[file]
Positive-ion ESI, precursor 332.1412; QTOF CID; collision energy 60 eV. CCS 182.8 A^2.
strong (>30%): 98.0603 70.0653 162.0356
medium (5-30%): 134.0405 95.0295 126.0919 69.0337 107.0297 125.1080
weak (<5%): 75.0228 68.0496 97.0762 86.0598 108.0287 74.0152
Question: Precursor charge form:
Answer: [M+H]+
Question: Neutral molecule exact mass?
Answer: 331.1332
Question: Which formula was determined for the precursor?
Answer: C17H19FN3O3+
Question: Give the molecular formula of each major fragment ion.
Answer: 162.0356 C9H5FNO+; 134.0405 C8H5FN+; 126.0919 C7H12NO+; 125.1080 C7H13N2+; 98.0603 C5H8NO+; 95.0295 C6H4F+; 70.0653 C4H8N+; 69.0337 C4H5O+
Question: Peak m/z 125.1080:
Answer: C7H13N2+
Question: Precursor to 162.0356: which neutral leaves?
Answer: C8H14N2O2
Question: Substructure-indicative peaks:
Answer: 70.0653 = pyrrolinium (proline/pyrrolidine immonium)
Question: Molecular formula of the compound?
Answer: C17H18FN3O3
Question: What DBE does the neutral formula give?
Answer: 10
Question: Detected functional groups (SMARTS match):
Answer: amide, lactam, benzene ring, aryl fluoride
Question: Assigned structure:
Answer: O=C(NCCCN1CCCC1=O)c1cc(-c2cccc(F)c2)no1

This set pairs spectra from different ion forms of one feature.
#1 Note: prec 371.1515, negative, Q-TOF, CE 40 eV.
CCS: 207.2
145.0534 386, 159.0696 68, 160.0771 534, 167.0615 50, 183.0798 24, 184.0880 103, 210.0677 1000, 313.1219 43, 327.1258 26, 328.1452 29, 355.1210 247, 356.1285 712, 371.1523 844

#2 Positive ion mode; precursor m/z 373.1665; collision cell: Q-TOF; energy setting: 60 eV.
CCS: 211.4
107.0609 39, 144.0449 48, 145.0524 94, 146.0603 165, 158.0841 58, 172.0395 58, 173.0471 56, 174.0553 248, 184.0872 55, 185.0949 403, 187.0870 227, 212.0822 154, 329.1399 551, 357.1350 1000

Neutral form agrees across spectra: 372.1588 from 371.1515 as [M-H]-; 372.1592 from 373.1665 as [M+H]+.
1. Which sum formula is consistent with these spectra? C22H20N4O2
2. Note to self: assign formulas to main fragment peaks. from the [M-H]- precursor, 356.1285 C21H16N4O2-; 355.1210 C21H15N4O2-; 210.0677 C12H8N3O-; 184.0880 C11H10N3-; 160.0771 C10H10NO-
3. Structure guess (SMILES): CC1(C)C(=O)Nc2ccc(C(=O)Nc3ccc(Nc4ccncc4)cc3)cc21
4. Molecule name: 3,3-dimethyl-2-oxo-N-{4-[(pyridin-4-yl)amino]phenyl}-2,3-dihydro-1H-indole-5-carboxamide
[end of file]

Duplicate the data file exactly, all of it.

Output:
Positive-ion ESI, precursor 332.1412; QTOF CID; collision energy 60 eV. CCS 182.8 A^2.
strong (>30%): 98.0603 70.0653 162.0356
medium (5-30%): 134.0405 95.0295 126.0919 69.0337 107.0297 125.1080
weak (<5%): 75.0228 68.0496 97.0762 86.0598 108.0287 74.0152
Question: Precursor charge form:
Answer: [M+H]+
Question: Neutral molecule exact mass?
Answer: 331.1332
Question: Which formula was determined for the precursor?
Answer: C17H19FN3O3+
Question: Give the molecular formula of each major fragment ion.
Answer: 162.0356 C9H5FNO+; 134.0405 C8H5FN+; 126.0919 C7H12NO+; 125.1080 C7H13N2+; 98.0603 C5H8NO+; 95.0295 C6H4F+; 70.0653 C4H8N+; 69.0337 C4H5O+
Question: Peak m/z 125.1080:
Answer: C7H13N2+
Question: Precursor to 162.0356: which neutral leaves?
Answer: C8H14N2O2
Question: Substructure-indicative peaks:
Answer: 70.0653 = pyrrolinium (proline/pyrrolidine immonium)
Question: Molecular formula of the compound?
Answer: C17H18FN3O3
Question: What DBE does the neutral formula give?
Answer: 10
Question: Detected functional groups (SMARTS match):
Answer: amide, lactam, benzene ring, aryl fluoride
Question: Assigned structure:
Answer: O=C(NCCCN1CCCC1=O)c1cc(-c2cccc(F)c2)no1

This set pairs spectra from different ion forms of one feature.
#1 Note: prec 371.1515, negative, Q-TOF, CE 40 eV.
CCS: 207.2
145.0534 386, 159.0696 68, 160.0771 534, 167.0615 50, 183.0798 24, 184.0880 103, 210.0677 1000, 313.1219 43, 327.1258 26, 328.1452 29, 355.1210 247, 356.1285 712, 371.1523 844

#2 Positive ion mode; precursor m/z 373.1665; collision cell: Q-TOF; energy setting: 60 eV.
CCS: 211.4
107.0609 39, 144.0449 48, 145.0524 94, 146.0603 165, 158.0841 58, 172.0395 58, 173.0471 56, 174.0553 248, 184.0872 55, 185.0949 403, 187.0870 227, 212.0822 154, 329.1399 551, 357.1350 1000

Neutral form agrees across spectra: 372.1588 from 371.1515 as [M-H]-; 372.1592 from 373.1665 as [M+H]+.
1. Which sum formula is consistent with these spectra? C22H20N4O2
2. Note to self: assign formulas to main fragment peaks. from the [M-H]- precursor, 356.1285 C21H16N4O2-; 355.1210 C21H15N4O2-; 210.0677 C12H8N3O-; 184.0880 C11H10N3-; 160.0771 C10H10NO-
3. Structure guess (SMILES): CC1(C)C(=O)Nc2ccc(C(=O)Nc3ccc(Nc4ccncc4)cc3)cc21
4. Molecule name: 3,3-dimethyl-2-oxo-N-{4-[(pyridin-4-yl)amino]phenyl}-2,3-dihydro-1H-indole-5-carboxamide